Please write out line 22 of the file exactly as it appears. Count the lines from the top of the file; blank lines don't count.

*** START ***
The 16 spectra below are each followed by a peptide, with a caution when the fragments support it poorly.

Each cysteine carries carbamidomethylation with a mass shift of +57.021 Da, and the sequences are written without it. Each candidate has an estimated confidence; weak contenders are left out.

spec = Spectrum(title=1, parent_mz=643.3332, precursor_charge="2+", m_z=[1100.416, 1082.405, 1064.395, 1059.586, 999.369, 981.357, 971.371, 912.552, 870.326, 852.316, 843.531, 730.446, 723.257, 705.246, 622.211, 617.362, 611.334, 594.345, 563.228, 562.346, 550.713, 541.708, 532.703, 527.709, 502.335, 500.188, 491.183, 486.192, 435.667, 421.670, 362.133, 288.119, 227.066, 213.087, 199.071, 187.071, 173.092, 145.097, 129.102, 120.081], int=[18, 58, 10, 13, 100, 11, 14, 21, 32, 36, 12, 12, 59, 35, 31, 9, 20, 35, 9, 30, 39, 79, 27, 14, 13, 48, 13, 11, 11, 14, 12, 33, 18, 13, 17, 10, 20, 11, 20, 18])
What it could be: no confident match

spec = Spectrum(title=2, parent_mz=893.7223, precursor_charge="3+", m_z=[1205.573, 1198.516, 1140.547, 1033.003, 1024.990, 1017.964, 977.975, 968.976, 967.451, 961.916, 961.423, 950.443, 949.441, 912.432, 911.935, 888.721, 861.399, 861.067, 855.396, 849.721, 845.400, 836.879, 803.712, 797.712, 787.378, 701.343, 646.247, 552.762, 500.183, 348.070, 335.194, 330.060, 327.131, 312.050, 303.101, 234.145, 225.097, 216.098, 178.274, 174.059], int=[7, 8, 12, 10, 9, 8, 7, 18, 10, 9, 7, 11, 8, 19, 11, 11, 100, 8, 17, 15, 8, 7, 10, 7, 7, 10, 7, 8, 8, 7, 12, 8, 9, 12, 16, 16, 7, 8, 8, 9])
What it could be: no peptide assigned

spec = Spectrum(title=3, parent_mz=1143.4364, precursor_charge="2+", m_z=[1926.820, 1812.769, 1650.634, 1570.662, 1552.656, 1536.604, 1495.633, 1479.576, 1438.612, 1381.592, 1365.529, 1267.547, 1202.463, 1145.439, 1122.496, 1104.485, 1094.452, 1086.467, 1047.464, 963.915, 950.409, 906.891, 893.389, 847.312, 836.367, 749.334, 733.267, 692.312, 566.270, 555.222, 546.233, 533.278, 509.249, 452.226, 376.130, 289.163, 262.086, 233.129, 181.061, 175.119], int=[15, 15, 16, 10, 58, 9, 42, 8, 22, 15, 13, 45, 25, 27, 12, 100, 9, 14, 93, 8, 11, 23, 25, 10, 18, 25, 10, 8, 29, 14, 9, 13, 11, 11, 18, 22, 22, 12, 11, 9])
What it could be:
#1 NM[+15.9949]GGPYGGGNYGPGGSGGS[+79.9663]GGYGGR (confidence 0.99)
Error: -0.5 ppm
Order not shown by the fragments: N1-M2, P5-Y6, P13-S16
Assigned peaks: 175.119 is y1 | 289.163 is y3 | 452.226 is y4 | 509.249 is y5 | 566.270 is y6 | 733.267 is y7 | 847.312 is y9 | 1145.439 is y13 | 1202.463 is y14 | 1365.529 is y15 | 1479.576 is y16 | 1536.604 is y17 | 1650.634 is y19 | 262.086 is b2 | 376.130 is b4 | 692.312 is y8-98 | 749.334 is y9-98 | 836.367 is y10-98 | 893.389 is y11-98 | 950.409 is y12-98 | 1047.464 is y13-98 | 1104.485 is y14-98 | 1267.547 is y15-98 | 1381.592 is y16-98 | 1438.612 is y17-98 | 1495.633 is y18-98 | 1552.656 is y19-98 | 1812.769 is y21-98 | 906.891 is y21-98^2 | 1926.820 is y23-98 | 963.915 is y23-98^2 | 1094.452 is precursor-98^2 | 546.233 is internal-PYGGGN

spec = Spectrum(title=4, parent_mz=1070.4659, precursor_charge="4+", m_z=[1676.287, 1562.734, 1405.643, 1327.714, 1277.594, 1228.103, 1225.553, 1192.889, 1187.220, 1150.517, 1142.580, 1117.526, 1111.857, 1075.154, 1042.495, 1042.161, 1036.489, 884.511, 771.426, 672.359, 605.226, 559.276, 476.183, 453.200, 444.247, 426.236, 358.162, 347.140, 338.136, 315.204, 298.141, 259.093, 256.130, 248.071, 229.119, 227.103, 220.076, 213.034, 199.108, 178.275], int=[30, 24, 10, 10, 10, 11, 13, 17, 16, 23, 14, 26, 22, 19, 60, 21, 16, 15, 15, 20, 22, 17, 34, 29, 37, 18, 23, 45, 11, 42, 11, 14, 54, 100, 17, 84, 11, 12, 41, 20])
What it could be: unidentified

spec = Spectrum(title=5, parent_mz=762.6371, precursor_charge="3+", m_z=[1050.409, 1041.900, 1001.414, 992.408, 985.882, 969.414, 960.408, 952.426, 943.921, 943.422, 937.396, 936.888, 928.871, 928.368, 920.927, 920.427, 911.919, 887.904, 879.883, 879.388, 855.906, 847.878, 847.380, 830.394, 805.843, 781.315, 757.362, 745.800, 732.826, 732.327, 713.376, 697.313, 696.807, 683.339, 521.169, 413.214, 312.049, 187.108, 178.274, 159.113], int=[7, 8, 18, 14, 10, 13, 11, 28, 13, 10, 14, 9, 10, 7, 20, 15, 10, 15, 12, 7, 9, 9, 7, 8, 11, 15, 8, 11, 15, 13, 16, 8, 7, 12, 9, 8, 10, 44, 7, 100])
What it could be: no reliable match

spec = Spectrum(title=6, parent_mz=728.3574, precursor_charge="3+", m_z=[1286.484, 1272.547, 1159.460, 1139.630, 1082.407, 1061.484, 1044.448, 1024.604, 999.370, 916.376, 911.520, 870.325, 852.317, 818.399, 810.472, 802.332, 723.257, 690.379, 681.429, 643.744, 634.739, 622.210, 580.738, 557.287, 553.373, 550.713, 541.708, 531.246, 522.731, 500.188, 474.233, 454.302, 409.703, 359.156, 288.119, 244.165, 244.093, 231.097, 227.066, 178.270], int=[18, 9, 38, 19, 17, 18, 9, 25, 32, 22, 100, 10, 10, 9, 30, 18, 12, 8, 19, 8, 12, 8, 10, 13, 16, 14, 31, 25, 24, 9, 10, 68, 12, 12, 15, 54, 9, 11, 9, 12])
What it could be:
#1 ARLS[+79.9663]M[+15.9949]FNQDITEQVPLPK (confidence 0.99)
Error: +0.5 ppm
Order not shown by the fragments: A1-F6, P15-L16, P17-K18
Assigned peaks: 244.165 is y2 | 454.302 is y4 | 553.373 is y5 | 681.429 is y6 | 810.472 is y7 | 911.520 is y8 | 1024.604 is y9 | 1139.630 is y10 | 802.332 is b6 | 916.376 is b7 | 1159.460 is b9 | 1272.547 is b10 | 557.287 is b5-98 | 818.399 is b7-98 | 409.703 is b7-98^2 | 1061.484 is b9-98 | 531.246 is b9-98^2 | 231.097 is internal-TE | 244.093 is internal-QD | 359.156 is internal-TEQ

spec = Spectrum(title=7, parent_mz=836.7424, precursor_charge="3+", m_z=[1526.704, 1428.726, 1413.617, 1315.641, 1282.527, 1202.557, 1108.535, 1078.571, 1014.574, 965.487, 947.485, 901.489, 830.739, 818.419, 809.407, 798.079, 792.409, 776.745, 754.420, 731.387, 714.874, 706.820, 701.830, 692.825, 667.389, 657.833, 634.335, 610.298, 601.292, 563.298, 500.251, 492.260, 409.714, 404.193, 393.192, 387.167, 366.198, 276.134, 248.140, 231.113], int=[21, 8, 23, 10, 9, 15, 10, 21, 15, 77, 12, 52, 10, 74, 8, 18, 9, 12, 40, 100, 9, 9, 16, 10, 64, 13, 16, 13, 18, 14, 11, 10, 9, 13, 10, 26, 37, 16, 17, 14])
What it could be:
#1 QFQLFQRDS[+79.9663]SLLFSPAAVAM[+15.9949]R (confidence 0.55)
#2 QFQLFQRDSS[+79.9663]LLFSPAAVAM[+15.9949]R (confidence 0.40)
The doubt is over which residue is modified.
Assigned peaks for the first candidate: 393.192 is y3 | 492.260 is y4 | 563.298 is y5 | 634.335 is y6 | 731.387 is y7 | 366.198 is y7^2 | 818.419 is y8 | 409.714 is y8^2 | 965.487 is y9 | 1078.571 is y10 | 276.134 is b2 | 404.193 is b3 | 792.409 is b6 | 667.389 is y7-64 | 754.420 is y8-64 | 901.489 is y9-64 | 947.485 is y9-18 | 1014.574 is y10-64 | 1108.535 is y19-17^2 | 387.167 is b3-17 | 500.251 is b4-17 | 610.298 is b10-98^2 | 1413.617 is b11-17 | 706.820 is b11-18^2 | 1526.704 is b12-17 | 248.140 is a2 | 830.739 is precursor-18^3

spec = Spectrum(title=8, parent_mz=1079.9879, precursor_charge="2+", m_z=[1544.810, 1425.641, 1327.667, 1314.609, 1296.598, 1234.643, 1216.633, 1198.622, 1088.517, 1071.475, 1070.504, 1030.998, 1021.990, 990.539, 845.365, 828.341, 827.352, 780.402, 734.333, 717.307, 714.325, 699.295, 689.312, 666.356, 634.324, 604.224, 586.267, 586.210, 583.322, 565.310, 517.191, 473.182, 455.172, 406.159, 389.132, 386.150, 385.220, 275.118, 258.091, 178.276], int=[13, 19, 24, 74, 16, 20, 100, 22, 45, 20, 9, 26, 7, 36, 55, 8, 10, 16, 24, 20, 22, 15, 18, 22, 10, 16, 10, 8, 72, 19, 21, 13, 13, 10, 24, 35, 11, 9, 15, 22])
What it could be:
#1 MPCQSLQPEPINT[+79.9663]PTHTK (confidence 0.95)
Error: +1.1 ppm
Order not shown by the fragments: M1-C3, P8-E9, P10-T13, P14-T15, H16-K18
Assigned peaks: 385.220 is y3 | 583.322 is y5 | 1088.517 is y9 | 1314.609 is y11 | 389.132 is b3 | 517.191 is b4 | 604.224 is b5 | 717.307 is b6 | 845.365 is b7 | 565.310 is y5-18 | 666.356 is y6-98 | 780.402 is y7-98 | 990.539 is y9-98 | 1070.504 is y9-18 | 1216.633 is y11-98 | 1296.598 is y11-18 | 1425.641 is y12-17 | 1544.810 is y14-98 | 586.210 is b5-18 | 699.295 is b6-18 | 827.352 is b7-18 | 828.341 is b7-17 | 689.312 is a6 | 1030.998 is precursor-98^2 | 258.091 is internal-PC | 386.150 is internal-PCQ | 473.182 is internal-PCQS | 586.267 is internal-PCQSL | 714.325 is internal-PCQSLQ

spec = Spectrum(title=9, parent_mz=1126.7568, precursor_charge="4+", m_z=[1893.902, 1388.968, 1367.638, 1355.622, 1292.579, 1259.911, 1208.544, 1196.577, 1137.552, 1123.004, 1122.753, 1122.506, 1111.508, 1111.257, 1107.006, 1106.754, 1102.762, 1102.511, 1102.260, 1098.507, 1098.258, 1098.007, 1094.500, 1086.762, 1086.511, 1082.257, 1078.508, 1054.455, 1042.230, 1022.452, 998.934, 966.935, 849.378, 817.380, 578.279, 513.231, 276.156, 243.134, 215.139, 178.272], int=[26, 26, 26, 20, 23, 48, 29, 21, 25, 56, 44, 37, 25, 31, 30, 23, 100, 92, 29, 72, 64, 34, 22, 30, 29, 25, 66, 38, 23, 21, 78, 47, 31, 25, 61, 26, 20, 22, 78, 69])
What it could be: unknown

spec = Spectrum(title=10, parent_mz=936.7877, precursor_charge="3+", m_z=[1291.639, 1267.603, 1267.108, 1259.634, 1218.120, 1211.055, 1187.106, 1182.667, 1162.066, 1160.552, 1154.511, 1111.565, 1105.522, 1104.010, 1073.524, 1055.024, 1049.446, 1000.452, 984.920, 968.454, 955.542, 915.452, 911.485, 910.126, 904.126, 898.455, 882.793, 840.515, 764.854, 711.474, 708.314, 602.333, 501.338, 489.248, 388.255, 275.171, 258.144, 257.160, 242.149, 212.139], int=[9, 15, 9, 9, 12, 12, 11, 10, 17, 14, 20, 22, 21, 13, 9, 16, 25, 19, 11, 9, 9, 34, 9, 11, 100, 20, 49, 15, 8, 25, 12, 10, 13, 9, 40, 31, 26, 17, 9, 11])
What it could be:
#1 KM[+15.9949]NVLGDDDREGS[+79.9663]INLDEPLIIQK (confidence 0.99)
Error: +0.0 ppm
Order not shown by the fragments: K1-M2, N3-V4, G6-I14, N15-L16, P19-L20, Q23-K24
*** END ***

Assigned peaks: 244.165 is y2 | 454.302 is y4 | 553.373 is y5 | 681.429 is y6 | 810.472 is y7 | 911.520 is y8 | 1024.604 is y9 | 1139.630 is y10 | 802.332 is b6 | 916.376 is b7 | 1159.460 is b9 | 1272.547 is b10 | 557.287 is b5-98 | 818.399 is b7-98 | 409.703 is b7-98^2 | 1061.484 is b9-98 | 531.246 is b9-98^2 | 231.097 is internal-TE | 244.093 is internal-QD | 359.156 is internal-TEQ